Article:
WASHINGTON -- Relatives of workers still missing in the collapsed Bangladesh factory building say the true number of dead is far greater than the official toll of nearly 400. On an average day, roughly 5,500 garment workers toiled in the building, according to local journalists.
So far, 2,437 survivors have been pulled from the wreckage, possibly leaving thousands dead or otherwise unaccounted for in the April 24 collapse.
On Tuesday, about 700 people stood in line before a police camp set up on the playground of a local school in hopes of learning the whereabouts of their loved ones, Selim Ahmed, a local journalist, told The Huffington Post from Savar. Roughly 300 more waited around the site of the collapse, holding photographs of their missing family members, he said.
Rescuers pulled 12 bodies from the rubble Tuesday, the seventh day of their work, with reports of missing garment workers surpassing 1,300, according to a list prepared by police. In a frantic effort to force the government to reveal the disaster's full toll, relatives protested near the scene of the collapse. Police clubbed some with batons. About 100 others held a sit-in protest in front of the National Press Club, demanding bodies of their missing family members.
"Relatives grew angrier on Tuesday, the second day of rescuers using heavy machinery, as very few bodies were pulled out," said Ashik Hossain, a bdnews24.com journalist. "Their suspicion that the government may conceal bodies has grown.
"Relatives have reasons for their suspicions," Hossain added. "There were reports of many people not getting the bodies of their loved ones after previous tragedies, particularly after the Tazreen fire."
Creating further confusion, rescuers and the garment factory owners' association have contradicted one another's estimate of the number of workers. Workers' families said they wonder why the government still hasn't managed to provide its own estimate, even though it already has the owners of the building and the five factories inside it in custody.
In a press briefing Tuesday, Maj. Gen. Chowdhury Hasan Suhrawardy disagreed with the police estimate of the number of missing people. He said the army had information that 3,200 people were working in the garment factories housed by Rana Plaza, the building that crumbled.
Suhrawardy said rescuers pulled 2,437 survivors and 385 dead from the wreckage by Tuesday afternoon. The general's number of dead differed from the list prepared by the Red Crescent Society, which put the number at 392 on Monday.
Suhrawardy's estimate of the number of people working in the building also differed slightly from that of the garment manufacturer's association. Atiqul Islam, president of the association, told HuffPost "the figure was 3,120."
Local journalists, who visited Rana Plaza and saw its cracks the day before it crumbled, said factory officers told them there were about 5,500 garment workers working there.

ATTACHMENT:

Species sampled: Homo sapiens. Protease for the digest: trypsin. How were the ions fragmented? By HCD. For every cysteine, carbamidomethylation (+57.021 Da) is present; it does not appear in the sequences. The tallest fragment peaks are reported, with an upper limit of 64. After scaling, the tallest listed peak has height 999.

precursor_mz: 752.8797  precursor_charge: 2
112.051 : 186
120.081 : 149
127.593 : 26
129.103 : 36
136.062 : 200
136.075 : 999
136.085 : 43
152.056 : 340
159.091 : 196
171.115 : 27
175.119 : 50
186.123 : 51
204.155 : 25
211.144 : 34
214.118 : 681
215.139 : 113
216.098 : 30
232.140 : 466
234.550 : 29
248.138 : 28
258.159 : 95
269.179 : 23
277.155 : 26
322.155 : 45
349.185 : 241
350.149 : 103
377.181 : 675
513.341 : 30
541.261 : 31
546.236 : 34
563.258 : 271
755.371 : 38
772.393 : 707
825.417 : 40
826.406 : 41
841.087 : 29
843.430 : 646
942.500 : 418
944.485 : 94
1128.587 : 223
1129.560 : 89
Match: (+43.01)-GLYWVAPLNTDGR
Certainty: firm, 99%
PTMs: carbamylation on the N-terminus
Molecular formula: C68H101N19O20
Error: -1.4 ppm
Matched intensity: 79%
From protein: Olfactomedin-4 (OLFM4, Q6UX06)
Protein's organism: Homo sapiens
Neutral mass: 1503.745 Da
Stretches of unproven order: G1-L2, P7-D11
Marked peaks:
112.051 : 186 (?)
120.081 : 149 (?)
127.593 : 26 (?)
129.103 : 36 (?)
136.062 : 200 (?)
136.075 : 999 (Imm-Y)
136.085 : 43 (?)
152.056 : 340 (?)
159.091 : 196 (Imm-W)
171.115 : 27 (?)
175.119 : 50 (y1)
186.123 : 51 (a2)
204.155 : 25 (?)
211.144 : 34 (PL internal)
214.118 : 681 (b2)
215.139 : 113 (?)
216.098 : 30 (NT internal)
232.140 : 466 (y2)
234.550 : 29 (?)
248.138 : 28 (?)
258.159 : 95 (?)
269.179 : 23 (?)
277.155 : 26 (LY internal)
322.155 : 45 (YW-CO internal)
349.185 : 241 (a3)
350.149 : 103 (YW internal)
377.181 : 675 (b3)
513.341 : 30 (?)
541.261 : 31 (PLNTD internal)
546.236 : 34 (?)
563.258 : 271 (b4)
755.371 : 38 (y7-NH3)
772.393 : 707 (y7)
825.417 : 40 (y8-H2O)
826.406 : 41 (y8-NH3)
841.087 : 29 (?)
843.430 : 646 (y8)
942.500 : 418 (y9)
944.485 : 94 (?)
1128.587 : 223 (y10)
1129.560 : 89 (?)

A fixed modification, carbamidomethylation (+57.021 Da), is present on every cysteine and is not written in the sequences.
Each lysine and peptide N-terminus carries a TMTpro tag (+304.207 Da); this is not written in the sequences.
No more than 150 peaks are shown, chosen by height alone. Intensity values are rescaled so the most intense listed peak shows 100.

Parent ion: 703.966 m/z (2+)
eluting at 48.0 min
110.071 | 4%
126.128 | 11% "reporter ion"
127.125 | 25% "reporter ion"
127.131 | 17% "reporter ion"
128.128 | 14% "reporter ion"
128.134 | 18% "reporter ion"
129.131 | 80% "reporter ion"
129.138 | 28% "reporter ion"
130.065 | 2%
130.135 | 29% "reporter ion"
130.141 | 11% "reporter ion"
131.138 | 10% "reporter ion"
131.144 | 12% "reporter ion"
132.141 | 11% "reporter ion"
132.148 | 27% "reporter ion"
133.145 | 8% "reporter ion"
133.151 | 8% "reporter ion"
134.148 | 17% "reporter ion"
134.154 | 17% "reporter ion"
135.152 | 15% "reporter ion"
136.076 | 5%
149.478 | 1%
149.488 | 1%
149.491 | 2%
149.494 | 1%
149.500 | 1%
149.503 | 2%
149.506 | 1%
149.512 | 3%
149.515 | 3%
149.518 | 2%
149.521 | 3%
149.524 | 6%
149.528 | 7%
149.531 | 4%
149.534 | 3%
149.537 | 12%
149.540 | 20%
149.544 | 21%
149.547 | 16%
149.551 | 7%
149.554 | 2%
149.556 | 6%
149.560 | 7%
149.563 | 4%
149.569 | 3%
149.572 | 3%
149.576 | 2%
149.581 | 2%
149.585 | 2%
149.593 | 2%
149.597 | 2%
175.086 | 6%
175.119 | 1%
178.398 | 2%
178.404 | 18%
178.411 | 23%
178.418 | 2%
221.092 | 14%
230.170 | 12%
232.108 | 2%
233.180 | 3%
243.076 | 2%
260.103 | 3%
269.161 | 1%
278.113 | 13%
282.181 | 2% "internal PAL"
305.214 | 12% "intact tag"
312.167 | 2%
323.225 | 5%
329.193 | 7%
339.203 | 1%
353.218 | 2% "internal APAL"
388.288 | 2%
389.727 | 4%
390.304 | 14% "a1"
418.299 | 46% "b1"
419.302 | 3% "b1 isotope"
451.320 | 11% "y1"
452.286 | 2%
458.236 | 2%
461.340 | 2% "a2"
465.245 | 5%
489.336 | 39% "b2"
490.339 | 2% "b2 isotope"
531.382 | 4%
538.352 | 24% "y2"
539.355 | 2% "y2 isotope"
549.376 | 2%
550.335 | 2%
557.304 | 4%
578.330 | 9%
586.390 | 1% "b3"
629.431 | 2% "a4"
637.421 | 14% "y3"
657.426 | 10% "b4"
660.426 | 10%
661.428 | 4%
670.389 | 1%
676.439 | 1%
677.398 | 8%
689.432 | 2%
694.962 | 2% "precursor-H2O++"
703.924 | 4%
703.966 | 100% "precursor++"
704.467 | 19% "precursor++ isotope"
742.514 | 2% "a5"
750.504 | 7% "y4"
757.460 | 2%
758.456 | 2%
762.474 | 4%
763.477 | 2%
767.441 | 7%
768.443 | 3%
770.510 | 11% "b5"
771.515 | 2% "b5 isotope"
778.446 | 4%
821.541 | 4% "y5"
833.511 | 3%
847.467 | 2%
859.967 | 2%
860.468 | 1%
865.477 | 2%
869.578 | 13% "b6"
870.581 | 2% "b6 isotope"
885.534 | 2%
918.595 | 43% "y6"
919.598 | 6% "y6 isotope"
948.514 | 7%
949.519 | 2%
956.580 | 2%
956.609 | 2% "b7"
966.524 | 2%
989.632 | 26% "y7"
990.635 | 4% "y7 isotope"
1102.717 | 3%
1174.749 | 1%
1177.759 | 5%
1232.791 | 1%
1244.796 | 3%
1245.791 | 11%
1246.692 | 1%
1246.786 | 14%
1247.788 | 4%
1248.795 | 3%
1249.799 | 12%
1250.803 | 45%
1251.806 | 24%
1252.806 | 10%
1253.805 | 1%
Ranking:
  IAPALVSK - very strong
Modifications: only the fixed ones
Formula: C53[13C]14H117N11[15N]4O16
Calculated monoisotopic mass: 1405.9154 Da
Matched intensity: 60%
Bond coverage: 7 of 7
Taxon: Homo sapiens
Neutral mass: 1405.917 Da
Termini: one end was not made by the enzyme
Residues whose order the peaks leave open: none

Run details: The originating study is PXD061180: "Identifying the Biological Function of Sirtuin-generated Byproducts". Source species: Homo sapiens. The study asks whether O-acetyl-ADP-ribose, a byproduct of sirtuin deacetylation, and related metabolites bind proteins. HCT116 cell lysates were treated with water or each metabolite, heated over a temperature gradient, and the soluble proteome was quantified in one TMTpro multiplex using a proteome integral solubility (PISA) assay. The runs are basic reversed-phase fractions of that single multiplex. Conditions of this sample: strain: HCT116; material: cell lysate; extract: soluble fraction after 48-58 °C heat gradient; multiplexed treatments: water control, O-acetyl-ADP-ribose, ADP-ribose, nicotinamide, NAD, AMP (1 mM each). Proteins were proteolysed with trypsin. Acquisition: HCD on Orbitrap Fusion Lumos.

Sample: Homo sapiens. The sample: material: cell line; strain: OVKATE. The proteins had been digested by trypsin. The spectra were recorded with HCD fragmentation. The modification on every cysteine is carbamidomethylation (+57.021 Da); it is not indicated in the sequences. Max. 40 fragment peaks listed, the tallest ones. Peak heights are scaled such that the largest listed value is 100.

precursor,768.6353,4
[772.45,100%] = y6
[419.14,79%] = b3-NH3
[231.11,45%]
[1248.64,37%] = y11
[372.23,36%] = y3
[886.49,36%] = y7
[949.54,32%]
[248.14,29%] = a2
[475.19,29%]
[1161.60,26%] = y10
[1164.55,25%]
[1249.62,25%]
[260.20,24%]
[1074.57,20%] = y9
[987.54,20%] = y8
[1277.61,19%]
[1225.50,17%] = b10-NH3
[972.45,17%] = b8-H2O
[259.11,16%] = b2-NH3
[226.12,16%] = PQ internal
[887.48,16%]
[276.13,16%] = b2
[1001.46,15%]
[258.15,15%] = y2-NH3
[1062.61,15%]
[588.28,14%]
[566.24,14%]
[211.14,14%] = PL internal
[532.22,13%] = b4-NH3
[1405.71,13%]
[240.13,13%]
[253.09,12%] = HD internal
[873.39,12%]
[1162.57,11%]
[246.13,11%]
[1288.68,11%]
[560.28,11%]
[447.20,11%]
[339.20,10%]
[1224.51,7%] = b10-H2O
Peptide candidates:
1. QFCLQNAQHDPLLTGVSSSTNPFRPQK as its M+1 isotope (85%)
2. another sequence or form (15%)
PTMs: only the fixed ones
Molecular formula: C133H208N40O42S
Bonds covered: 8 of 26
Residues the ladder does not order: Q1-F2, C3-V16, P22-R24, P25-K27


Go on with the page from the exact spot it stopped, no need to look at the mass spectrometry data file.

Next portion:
"The number had always been around that figure. There had been unrest in these factories before, and we did report on them using that figure," said Ahmed.
When questioned about the discrepancies, Islam, the association president, hesitated and then said there must be some kind of mismatch. He also suggested that the attendance of workers on the day of the collapse would have been half that of a normal day, due to a countrywide general strike prompted by the opposition political party.
But his claims don't square with reports from journalists on the scene after the collapse. Even though workers were aware of the cracks, the factory owners and the building owner, Sohel Rana, a ruling party politician, apparently forced all the workers to clock in that day, threatening to dock their pay if they failed to show up.
"It was the last week of the month. The chance of any worker not showing up is very slim, given that they earn so tiny an amount that they cannot afford it," said Selim Ahmed.
Allegations of undercounting casualties surfaced a day after media reports saying the Bangladesh government had refused offers from other countries to help expedite the rescue and recovery of bodies. Angered by the plodding response, workers resorted to protesting when the search for survivors was declared finished on Sunday, even though there were reports of people still alive in the rubble.
Suhrawardy, who is leading the rescue operation, said the reports of the rebuffed help were true. He said it would still require 72 hours for the foreign help to arrive. The government repeatedly has said it was capable of completing the rescue on its own.
On Tuesday, workers continued their demonstrations in Savar, the major garment industry area, vandalising roughly 200 vehicles on highways and prompting a crackdown from police that left at least 200 injured. Workers and their families stopped vehicles as they carried wreckage away from the site, searching it for bodies before workers dumped it in the river.